The Tashmoo Bar and Grill made headlines when it was closed after the restaurant’s owners failed to abide by guidelines and allowed more than 100 people, many without masks, into a makeshift Morristown beer garden on June 19.

Murphy called bars and patrons who refuse to follow the proper guidelines “the ones who ruin it for everyone else.”

“It’s tough for all the restaurant owners,” said John Baldassarre, owner of the Stirling Tavern, in the aftermath of the dining rollback. “A couple people broke the rules, and unfortunately we all got penalized for it.”

When restaurants go down, the damage ripples through other businesses.

“We can’t survive like this,” said David Balsamini, owner of the Morristown Game Vault. “A lot of businesses, we haven’t made a single cent.”

The popular downtown arcade traditionally relies on the patronage of people waiting for their restaurant reservations. It has remained mostly empty since reopening four weeks ago.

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5 COMMENTS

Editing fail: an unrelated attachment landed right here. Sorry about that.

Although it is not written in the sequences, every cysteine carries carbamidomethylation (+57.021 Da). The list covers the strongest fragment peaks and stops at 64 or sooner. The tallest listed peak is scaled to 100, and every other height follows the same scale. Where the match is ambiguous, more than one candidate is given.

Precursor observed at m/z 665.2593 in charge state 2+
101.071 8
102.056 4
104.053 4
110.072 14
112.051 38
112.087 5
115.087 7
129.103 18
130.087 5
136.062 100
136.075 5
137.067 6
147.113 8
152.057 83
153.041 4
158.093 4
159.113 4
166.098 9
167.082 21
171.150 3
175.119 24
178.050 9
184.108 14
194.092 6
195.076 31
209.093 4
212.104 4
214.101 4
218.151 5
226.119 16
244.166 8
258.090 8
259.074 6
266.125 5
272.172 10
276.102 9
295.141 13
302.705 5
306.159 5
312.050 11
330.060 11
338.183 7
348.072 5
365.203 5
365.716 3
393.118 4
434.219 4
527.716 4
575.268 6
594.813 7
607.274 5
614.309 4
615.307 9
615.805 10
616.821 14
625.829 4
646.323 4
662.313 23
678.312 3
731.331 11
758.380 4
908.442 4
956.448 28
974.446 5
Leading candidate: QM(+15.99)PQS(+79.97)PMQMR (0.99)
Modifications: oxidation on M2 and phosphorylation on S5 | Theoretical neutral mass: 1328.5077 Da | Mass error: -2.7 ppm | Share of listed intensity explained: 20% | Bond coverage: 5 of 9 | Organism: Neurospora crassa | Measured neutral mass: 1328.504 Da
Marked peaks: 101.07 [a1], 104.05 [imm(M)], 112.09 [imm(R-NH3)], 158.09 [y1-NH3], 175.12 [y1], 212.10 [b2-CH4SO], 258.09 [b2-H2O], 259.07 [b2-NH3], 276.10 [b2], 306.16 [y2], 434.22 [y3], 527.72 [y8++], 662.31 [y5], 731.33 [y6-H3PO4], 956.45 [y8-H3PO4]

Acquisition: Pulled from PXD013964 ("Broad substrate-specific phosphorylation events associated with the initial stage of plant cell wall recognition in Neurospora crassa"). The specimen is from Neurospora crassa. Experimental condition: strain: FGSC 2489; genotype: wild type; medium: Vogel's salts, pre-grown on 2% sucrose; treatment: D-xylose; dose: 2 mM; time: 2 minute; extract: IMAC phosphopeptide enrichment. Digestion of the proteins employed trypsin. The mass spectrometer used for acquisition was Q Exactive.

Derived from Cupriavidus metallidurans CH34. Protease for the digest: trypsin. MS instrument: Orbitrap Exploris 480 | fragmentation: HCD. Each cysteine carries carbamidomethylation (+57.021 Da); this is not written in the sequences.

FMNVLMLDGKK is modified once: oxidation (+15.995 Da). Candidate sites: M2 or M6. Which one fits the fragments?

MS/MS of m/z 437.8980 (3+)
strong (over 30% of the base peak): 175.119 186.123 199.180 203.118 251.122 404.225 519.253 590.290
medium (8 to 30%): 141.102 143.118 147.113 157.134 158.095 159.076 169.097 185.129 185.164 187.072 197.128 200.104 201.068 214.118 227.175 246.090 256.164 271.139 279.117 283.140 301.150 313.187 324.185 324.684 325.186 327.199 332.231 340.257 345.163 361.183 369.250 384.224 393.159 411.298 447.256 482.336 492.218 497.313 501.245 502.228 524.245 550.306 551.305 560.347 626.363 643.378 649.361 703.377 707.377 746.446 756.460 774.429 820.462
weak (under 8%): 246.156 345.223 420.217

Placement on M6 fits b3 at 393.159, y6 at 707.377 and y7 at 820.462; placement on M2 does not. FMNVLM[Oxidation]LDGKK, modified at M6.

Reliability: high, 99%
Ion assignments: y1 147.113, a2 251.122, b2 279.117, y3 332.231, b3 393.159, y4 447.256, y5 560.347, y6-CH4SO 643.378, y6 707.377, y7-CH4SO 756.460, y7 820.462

1. Equally important IMHO is that all of the restaurants in Morristown be given equal treatment in their requests for outdoor dining.

  2. The governor’s talking points have gradually shifted from emphasizing hospitalizations, critical care and intensive care capacity to almost exclusively new case counts. The NJ Covid Dashboard has removed reporting on total hospitalizations and capacity. The only conclusion to reach is that covid related hospitalization is no longer a meaningful statistic and that they are immaterial. The curve flattened months and months ago, to the point where it has flat-lined and no longer exists. Yet the fear mongering continues.

  3. Thank you for making sense Claudia.

    Yes it is far greater Mary Ellen. Will you answer the questions the others couldn’t? How much economic ruin will you put up with before you allow reopening? Secondly, how much freedom will you choose to give up in order for protection from your government ?